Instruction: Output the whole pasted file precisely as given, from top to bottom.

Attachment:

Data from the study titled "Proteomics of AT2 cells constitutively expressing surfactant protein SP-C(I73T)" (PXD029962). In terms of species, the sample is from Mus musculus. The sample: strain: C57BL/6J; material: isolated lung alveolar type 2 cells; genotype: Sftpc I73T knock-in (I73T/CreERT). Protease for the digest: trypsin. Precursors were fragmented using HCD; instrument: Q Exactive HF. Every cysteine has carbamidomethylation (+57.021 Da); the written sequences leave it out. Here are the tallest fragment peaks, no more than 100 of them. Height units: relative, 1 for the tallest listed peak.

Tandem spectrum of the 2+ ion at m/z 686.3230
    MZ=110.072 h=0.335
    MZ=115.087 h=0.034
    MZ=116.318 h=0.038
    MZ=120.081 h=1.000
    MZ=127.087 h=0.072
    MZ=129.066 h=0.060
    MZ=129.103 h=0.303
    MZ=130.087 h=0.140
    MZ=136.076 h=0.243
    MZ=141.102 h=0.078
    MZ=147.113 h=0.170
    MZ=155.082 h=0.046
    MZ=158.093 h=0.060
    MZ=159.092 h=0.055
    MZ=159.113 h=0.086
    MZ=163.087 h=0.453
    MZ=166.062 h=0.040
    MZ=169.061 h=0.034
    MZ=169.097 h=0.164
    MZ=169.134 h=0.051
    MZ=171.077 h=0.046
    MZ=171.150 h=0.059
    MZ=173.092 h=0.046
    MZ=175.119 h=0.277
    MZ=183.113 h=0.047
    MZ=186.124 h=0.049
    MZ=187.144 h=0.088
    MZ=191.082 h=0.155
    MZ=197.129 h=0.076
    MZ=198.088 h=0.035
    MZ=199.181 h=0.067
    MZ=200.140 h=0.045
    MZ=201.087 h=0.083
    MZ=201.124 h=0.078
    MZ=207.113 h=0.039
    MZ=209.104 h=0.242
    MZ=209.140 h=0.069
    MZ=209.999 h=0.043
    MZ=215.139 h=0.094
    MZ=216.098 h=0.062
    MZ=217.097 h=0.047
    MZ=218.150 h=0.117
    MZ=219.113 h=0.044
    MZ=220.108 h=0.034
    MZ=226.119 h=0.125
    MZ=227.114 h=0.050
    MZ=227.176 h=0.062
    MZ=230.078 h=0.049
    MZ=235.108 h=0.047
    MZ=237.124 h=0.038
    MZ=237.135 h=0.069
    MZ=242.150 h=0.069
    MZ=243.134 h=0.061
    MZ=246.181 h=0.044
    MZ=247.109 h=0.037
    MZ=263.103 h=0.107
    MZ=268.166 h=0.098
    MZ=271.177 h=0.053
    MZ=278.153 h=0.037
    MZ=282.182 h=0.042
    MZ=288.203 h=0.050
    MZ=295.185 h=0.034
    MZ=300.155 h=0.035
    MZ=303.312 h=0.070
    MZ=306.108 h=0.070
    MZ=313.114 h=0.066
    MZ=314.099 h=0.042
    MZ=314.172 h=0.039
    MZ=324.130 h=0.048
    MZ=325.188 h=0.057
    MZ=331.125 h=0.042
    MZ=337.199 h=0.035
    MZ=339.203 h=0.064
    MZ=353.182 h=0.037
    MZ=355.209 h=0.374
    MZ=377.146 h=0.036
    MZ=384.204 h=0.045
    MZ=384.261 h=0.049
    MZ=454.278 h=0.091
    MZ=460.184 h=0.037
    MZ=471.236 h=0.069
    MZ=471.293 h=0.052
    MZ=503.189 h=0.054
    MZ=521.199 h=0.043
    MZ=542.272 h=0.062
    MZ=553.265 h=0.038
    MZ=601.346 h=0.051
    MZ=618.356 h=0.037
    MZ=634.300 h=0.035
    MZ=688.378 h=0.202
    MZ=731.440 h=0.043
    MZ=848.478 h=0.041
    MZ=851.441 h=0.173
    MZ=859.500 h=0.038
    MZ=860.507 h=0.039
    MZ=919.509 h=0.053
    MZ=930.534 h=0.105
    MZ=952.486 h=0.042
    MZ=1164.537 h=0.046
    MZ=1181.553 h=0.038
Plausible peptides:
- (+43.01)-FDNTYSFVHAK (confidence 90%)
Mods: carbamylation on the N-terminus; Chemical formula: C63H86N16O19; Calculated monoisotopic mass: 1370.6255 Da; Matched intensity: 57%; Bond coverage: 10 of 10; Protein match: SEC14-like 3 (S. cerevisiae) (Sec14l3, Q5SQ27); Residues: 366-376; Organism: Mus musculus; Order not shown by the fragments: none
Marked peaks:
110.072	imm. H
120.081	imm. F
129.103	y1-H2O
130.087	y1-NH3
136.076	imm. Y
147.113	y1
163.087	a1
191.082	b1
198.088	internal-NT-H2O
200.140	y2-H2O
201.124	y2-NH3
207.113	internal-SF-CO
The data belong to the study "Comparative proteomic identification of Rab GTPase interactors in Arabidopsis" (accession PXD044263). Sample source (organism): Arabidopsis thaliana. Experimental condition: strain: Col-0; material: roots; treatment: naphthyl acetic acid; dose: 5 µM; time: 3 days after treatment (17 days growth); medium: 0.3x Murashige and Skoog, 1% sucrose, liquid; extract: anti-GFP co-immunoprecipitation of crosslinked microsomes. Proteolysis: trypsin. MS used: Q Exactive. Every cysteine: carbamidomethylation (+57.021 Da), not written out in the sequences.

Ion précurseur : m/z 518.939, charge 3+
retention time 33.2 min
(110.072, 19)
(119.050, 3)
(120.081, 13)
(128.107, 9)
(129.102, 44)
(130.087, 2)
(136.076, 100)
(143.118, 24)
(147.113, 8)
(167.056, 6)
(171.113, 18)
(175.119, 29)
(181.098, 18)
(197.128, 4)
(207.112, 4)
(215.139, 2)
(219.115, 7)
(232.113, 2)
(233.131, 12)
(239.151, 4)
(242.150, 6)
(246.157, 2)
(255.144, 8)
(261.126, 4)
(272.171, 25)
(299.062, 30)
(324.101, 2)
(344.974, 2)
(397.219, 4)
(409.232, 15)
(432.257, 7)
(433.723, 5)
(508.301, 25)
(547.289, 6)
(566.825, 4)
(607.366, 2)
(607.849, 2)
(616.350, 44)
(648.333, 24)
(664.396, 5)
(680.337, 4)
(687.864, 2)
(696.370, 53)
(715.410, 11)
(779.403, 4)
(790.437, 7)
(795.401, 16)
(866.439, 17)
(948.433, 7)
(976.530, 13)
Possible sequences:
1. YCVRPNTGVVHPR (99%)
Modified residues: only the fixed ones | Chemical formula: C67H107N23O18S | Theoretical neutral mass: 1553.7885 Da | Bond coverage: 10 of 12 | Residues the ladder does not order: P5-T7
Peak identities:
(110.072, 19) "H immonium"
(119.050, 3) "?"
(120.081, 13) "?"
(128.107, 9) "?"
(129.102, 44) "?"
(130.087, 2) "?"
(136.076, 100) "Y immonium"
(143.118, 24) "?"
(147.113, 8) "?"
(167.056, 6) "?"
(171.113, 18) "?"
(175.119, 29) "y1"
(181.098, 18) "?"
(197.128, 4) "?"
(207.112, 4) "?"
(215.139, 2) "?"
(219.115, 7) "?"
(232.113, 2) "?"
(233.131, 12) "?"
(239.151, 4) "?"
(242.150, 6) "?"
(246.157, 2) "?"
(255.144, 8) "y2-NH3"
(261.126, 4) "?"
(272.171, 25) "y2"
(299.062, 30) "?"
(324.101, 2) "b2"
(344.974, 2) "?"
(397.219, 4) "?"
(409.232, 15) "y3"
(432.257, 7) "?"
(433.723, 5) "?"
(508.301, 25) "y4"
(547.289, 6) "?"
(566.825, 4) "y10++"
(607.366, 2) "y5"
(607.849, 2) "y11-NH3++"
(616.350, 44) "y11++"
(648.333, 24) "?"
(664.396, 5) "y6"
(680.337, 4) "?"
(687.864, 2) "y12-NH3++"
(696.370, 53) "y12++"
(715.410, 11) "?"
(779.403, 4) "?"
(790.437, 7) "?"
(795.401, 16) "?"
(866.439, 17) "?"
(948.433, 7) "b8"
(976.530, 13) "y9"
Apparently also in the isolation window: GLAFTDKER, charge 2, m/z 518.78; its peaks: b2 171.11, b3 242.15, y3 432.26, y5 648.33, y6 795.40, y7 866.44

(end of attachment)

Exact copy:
Data from the study titled "Proteomics of AT2 cells constitutively expressing surfactant protein SP-C(I73T)" (PXD029962). In terms of species, the sample is from Mus musculus. The sample: strain: C57BL/6J; material: isolated lung alveolar type 2 cells; genotype: Sftpc I73T knock-in (I73T/CreERT). Protease for the digest: trypsin. Precursors were fragmented using HCD; instrument: Q Exactive HF. Every cysteine has carbamidomethylation (+57.021 Da); the written sequences leave it out. Here are the tallest fragment peaks, no more than 100 of them. Height units: relative, 1 for the tallest listed peak.

Tandem spectrum of the 2+ ion at m/z 686.3230
    MZ=110.072 h=0.335
    MZ=115.087 h=0.034
    MZ=116.318 h=0.038
    MZ=120.081 h=1.000
    MZ=127.087 h=0.072
    MZ=129.066 h=0.060
    MZ=129.103 h=0.303
    MZ=130.087 h=0.140
    MZ=136.076 h=0.243
    MZ=141.102 h=0.078
    MZ=147.113 h=0.170
    MZ=155.082 h=0.046
    MZ=158.093 h=0.060
    MZ=159.092 h=0.055
    MZ=159.113 h=0.086
    MZ=163.087 h=0.453
    MZ=166.062 h=0.040
    MZ=169.061 h=0.034
    MZ=169.097 h=0.164
    MZ=169.134 h=0.051
    MZ=171.077 h=0.046
    MZ=171.150 h=0.059
    MZ=173.092 h=0.046
    MZ=175.119 h=0.277
    MZ=183.113 h=0.047
    MZ=186.124 h=0.049
    MZ=187.144 h=0.088
    MZ=191.082 h=0.155
    MZ=197.129 h=0.076
    MZ=198.088 h=0.035
    MZ=199.181 h=0.067
    MZ=200.140 h=0.045
    MZ=201.087 h=0.083
    MZ=201.124 h=0.078
    MZ=207.113 h=0.039
    MZ=209.104 h=0.242
    MZ=209.140 h=0.069
    MZ=209.999 h=0.043
    MZ=215.139 h=0.094
    MZ=216.098 h=0.062
    MZ=217.097 h=0.047
    MZ=218.150 h=0.117
    MZ=219.113 h=0.044
    MZ=220.108 h=0.034
    MZ=226.119 h=0.125
    MZ=227.114 h=0.050
    MZ=227.176 h=0.062
    MZ=230.078 h=0.049
    MZ=235.108 h=0.047
    MZ=237.124 h=0.038
    MZ=237.135 h=0.069
    MZ=242.150 h=0.069
    MZ=243.134 h=0.061
    MZ=246.181 h=0.044
    MZ=247.109 h=0.037
    MZ=263.103 h=0.107
    MZ=268.166 h=0.098
    MZ=271.177 h=0.053
    MZ=278.153 h=0.037
    MZ=282.182 h=0.042
    MZ=288.203 h=0.050
    MZ=295.185 h=0.034
    MZ=300.155 h=0.035
    MZ=303.312 h=0.070
    MZ=306.108 h=0.070
    MZ=313.114 h=0.066
    MZ=314.099 h=0.042
    MZ=314.172 h=0.039
    MZ=324.130 h=0.048
    MZ=325.188 h=0.057
    MZ=331.125 h=0.042
    MZ=337.199 h=0.035
    MZ=339.203 h=0.064
    MZ=353.182 h=0.037
    MZ=355.209 h=0.374
    MZ=377.146 h=0.036
    MZ=384.204 h=0.045
    MZ=384.261 h=0.049
    MZ=454.278 h=0.091
    MZ=460.184 h=0.037
    MZ=471.236 h=0.069
    MZ=471.293 h=0.052
    MZ=503.189 h=0.054
    MZ=521.199 h=0.043
    MZ=542.272 h=0.062
    MZ=553.265 h=0.038
    MZ=601.346 h=0.051
    MZ=618.356 h=0.037
    MZ=634.300 h=0.035
    MZ=688.378 h=0.202
    MZ=731.440 h=0.043
    MZ=848.478 h=0.041
    MZ=851.441 h=0.173
    MZ=859.500 h=0.038
    MZ=860.507 h=0.039
    MZ=919.509 h=0.053
    MZ=930.534 h=0.105
    MZ=952.486 h=0.042
    MZ=1164.537 h=0.046
    MZ=1181.553 h=0.038
Plausible peptides:
- (+43.01)-FDNTYSFVHAK (confidence 90%)
Mods: carbamylation on the N-terminus; Chemical formula: C63H86N16O19; Calculated monoisotopic mass: 1370.6255 Da; Matched intensity: 57%; Bond coverage: 10 of 10; Protein match: SEC14-like 3 (S. cerevisiae) (Sec14l3, Q5SQ27); Residues: 366-376; Organism: Mus musculus; Order not shown by the fragments: none
Marked peaks:
110.072	imm. H
120.081	imm. F
129.103	y1-H2O
130.087	y1-NH3
136.076	imm. Y
147.113	y1
163.087	a1
191.082	b1
198.088	internal-NT-H2O
200.140	y2-H2O
201.124	y2-NH3
207.113	internal-SF-CO
The data belong to the study "Comparative proteomic identification of Rab GTPase interactors in Arabidopsis" (accession PXD044263). Sample source (organism): Arabidopsis thaliana. Experimental condition: strain: Col-0; material: roots; treatment: naphthyl acetic acid; dose: 5 µM; time: 3 days after treatment (17 days growth); medium: 0.3x Murashige and Skoog, 1% sucrose, liquid; extract: anti-GFP co-immunoprecipitation of crosslinked microsomes. Proteolysis: trypsin. MS used: Q Exactive. Every cysteine: carbamidomethylation (+57.021 Da), not written out in the sequences.

Ion précurseur : m/z 518.939, charge 3+
retention time 33.2 min
(110.072, 19)
(119.050, 3)
(120.081, 13)
(128.107, 9)
(129.102, 44)
(130.087, 2)
(136.076, 100)
(143.118, 24)
(147.113, 8)
(167.056, 6)
(171.113, 18)
(175.119, 29)
(181.098, 18)
(197.128, 4)
(207.112, 4)
(215.139, 2)
(219.115, 7)
(232.113, 2)
(233.131, 12)
(239.151, 4)
(242.150, 6)
(246.157, 2)
(255.144, 8)
(261.126, 4)
(272.171, 25)
(299.062, 30)
(324.101, 2)
(344.974, 2)
(397.219, 4)
(409.232, 15)
(432.257, 7)
(433.723, 5)
(508.301, 25)
(547.289, 6)
(566.825, 4)
(607.366, 2)
(607.849, 2)
(616.350, 44)
(648.333, 24)
(664.396, 5)
(680.337, 4)
(687.864, 2)
(696.370, 53)
(715.410, 11)
(779.403, 4)
(790.437, 7)
(795.401, 16)
(866.439, 17)
(948.433, 7)
(976.530, 13)
Possible sequences:
1. YCVRPNTGVVHPR (99%)
Modified residues: only the fixed ones | Chemical formula: C67H107N23O18S | Theoretical neutral mass: 1553.7885 Da | Bond coverage: 10 of 12 | Residues the ladder does not order: P5-T7
Peak identities:
(110.072, 19) "H immonium"
(119.050, 3) "?"
(120.081, 13) "?"
(128.107, 9) "?"
(129.102, 44) "?"
(130.087, 2) "?"
(136.076, 100) "Y immonium"
(143.118, 24) "?"
(147.113, 8) "?"
(167.056, 6) "?"
(171.113, 18) "?"
(175.119, 29) "y1"
(181.098, 18) "?"
(197.128, 4) "?"
(207.112, 4) "?"
(215.139, 2) "?"
(219.115, 7) "?"
(232.113, 2) "?"
(233.131, 12) "?"
(239.151, 4) "?"
(242.150, 6) "?"
(246.157, 2) "?"
(255.144, 8) "y2-NH3"
(261.126, 4) "?"
(272.171, 25) "y2"
(299.062, 30) "?"
(324.101, 2) "b2"
(344.974, 2) "?"
(397.219, 4) "?"
(409.232, 15) "y3"
(432.257, 7) "?"
(433.723, 5) "?"
(508.301, 25) "y4"
(547.289, 6) "?"
(566.825, 4) "y10++"
(607.366, 2) "y5"
(607.849, 2) "y11-NH3++"
(616.350, 44) "y11++"
(648.333, 24) "?"
(664.396, 5) "y6"
(680.337, 4) "?"
(687.864, 2) "y12-NH3++"
(696.370, 53) "y12++"
(715.410, 11) "?"
(779.403, 4) "?"
(790.437, 7) "?"
(795.401, 16) "?"
(866.439, 17) "?"
(948.433, 7) "b8"
(976.530, 13) "y9"
Apparently also in the isolation window: GLAFTDKER, charge 2, m/z 518.78; its peaks: b2 171.11, b3 242.15, y3 432.26, y5 648.33, y6 795.40, y7 866.44